She paused. I’m sure.

Okay, I said. Okay. My father’s cautions could be set aside, if she wanted this. Well, remember what we talked about? If I have a copy of your birth certificate, I can make an application to Vital Statistics to find out his name. It’ll be pretty straightforward then.

I’ll send it this week.

That was weeks ago.

I’ve reminded her, now and again, to send the birth certificate; I’ve told her about my efforts with newspaper ads and search engines and she makes supportive noises and when I say but once I send in the request for his name from Vital Statistics, the search will be much easier, she clucks and says of course and I’ll get it in the mail this week. But she never does.

I know that she’s ambivalent. I know that her heart is torn. I know that she aches to know what became of that tiny baby in the blue blanket – the baby she refused to hold for fear that she would never let go – but that she recoils at the prospect of gaining knowledge that would bring her pain. I know that she’s afraid of getting hurt. And if I were a good daughter, if I were a sensitive daughter, I would hold to her pace. I would stand back and allow her to test the water and decide whether she dares to take the step that will plunge her into the unknown. If I were a good daughter, if I were a selfless daughter, I would not prod and nag.

But I am not selfless. I do prod and nag. Gently, of course, but still. I can’t leave it alone. Because my heart is in this now, and although it wavers when I think of my mother’s ambivalence and my father’s fears, it wants this. It wants to find that baby boy, my brother. It wants to know how this story ends. It claims that story, if only in part, as its own. As my own.

And so my heart aches that my efforts have been for naught. My heart aches – my spirit aches – for this story to move forward so that I can find my brother and know my brother – whatever that looks like – and piece together the missing chapters of our lives.

But however much I try to convince myself that this is my story, it is not my story – or, if it is, it is only tangentially my story – and the person to whom this story belongs is, I think, unnerved by its unfolding. Even if she cannot bring herself to admit it, even if she does not demand -even if she does not wish to demand – that we close these pages, this story frightens her. I know this. And so, and so…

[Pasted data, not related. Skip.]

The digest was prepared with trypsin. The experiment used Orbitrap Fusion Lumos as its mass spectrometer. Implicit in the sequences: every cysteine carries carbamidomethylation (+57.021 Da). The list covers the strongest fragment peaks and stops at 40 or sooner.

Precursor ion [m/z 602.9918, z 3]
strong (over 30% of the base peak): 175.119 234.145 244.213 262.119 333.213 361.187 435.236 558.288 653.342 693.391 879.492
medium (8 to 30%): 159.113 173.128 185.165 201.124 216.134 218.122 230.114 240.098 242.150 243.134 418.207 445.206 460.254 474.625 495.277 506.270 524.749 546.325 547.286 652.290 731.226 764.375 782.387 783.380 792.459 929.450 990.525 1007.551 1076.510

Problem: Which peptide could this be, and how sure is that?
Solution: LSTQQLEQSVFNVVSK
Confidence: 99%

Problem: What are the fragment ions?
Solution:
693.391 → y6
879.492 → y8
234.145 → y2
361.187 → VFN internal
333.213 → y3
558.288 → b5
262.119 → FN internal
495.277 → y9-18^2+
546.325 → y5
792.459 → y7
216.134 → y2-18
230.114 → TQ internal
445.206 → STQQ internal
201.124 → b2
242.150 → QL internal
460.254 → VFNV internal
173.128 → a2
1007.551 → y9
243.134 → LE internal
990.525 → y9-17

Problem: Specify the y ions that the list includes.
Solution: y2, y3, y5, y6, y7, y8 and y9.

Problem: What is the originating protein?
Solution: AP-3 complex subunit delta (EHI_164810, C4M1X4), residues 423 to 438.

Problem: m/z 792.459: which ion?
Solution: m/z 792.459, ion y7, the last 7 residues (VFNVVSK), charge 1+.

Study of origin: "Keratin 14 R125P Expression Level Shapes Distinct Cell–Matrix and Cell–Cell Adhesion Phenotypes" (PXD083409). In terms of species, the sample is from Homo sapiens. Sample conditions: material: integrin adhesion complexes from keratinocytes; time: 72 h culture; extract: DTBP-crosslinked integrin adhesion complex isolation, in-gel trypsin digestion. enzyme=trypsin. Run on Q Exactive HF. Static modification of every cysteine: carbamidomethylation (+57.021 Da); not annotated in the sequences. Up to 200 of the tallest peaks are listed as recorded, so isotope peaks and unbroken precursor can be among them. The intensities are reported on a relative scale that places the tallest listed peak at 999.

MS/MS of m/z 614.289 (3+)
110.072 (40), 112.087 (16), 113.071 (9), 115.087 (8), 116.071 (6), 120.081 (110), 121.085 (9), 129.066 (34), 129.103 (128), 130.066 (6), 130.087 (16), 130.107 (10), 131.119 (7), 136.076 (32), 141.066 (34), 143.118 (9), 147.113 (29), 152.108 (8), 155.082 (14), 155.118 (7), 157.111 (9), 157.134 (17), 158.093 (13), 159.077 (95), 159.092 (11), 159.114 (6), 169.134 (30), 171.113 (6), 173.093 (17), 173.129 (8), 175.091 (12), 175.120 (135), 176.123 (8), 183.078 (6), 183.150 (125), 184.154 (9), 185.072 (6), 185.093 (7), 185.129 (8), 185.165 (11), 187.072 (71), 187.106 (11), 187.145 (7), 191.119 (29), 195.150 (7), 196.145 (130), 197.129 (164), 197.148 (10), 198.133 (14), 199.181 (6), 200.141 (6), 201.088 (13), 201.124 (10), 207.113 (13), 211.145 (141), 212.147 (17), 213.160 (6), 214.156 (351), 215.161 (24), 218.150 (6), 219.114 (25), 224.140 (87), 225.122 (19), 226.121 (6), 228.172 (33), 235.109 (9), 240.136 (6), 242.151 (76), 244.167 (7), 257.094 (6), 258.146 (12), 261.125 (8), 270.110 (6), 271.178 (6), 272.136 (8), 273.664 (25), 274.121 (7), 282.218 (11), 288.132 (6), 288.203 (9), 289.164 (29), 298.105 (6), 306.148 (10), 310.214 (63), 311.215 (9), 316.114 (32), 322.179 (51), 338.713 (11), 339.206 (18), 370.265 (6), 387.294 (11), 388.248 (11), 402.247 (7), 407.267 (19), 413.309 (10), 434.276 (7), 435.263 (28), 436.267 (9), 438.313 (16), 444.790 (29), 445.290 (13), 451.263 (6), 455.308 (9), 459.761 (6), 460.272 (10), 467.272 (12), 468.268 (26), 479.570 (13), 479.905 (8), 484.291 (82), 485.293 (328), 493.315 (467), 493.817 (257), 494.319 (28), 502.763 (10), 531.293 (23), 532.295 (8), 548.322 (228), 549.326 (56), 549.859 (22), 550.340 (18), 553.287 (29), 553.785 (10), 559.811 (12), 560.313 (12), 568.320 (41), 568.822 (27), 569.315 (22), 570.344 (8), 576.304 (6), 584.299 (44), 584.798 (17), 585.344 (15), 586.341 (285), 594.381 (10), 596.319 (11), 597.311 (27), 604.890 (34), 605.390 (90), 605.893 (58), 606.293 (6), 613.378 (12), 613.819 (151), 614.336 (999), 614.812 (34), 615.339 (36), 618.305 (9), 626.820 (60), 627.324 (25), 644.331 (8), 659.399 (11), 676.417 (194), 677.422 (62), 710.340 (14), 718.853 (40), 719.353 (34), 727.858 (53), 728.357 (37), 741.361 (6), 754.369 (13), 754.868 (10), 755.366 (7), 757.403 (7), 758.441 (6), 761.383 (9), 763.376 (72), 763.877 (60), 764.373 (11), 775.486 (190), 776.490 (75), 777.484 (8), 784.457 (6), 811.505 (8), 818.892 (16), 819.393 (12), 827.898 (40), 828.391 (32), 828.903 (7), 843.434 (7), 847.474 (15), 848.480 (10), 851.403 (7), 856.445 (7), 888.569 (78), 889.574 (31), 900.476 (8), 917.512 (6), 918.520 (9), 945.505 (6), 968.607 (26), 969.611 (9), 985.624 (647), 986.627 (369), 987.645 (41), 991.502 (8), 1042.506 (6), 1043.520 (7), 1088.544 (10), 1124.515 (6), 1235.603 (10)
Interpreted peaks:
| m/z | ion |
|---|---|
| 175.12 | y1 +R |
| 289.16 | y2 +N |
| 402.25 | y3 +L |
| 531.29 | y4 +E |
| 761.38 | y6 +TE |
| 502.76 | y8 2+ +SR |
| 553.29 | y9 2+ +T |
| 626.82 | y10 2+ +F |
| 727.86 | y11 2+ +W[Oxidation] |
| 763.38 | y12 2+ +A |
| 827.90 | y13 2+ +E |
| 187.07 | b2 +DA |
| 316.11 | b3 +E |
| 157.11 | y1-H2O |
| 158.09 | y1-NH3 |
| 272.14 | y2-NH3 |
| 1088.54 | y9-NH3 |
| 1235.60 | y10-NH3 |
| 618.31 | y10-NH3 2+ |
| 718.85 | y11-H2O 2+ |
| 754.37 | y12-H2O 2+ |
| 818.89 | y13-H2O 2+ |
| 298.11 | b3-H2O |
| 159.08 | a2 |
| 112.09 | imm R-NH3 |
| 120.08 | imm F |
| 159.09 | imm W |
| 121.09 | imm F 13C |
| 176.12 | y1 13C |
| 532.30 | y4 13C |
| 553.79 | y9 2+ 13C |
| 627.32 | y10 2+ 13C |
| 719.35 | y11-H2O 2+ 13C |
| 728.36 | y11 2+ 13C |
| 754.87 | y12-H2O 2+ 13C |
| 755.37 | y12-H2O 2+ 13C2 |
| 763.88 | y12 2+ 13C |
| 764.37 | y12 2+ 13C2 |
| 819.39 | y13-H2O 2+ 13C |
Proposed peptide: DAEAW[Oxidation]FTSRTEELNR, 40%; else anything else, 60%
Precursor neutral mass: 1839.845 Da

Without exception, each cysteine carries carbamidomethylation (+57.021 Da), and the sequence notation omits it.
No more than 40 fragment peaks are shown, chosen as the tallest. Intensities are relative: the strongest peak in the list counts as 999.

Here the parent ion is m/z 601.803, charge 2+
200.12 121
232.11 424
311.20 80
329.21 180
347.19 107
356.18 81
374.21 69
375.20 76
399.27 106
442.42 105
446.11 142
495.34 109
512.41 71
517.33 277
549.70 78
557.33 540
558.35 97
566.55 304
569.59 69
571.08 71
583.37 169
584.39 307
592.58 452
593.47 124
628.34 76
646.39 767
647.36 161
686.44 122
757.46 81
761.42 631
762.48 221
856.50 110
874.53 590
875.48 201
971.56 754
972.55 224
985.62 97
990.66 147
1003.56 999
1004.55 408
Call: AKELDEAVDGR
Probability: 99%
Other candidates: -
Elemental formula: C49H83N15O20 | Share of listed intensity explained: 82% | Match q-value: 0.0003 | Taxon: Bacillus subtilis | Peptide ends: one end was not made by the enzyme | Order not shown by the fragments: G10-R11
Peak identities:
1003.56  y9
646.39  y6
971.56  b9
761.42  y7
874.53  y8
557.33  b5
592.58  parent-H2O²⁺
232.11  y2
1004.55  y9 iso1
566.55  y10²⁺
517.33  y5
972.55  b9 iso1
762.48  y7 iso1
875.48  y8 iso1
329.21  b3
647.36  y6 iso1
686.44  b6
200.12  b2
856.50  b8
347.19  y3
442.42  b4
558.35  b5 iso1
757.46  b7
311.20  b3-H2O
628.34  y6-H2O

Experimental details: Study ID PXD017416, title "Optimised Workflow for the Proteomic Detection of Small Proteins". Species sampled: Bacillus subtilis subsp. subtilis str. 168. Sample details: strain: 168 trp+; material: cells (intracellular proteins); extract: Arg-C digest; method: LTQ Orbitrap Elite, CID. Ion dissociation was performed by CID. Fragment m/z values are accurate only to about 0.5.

I don’t know how to go on. Do I follow my own heart, or do I concern myself first and only with protecting hers? Can I do both?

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    { 60 comments }

    Mr Lady December 3, 2008 at 8:09 pm

    Can I help you? I’m really good at this stuff. Do you know I found my brothers after 20 years apart, that they’d never heard my name, that they had to ask their mother who this chick emailing them was? and that the send me emails now that end in “Love, Ian and Kevin”?

    I can help you. I would help you. I will help you.

    Her Bad Mother December 3, 2008 at 8:47 pm

    Mr Lady – I would love that.

    O'Neal (The Woman In Charge Around Here) December 3, 2008 at 9:01 pm

    It claims that story, if only in part, as its own. As my own.

    I have a very similar story & situation and finally found the words to describe the strange way I feel about it, even if they are borrowed or shared, thank you!

    I don’t know what advice would be right, but I do know the heart usually points you in the right direction. I’m pretty sure that is what they’re there for!

    Anonymous December 3, 2008 at 9:04 pm

    on the channel WE there is a show called the Locator. I don’t know how true it is but he seems to find people with very little information to go on. here’s the link to his page http://www.wetv.com/the-locator/
    it’s worth a try.
    good luck!

    Kristy - Where's My Damn Answer December 3, 2008 at 9:33 pm

    I wish I could somehow help you.

    April December 3, 2008 at 9:42 pm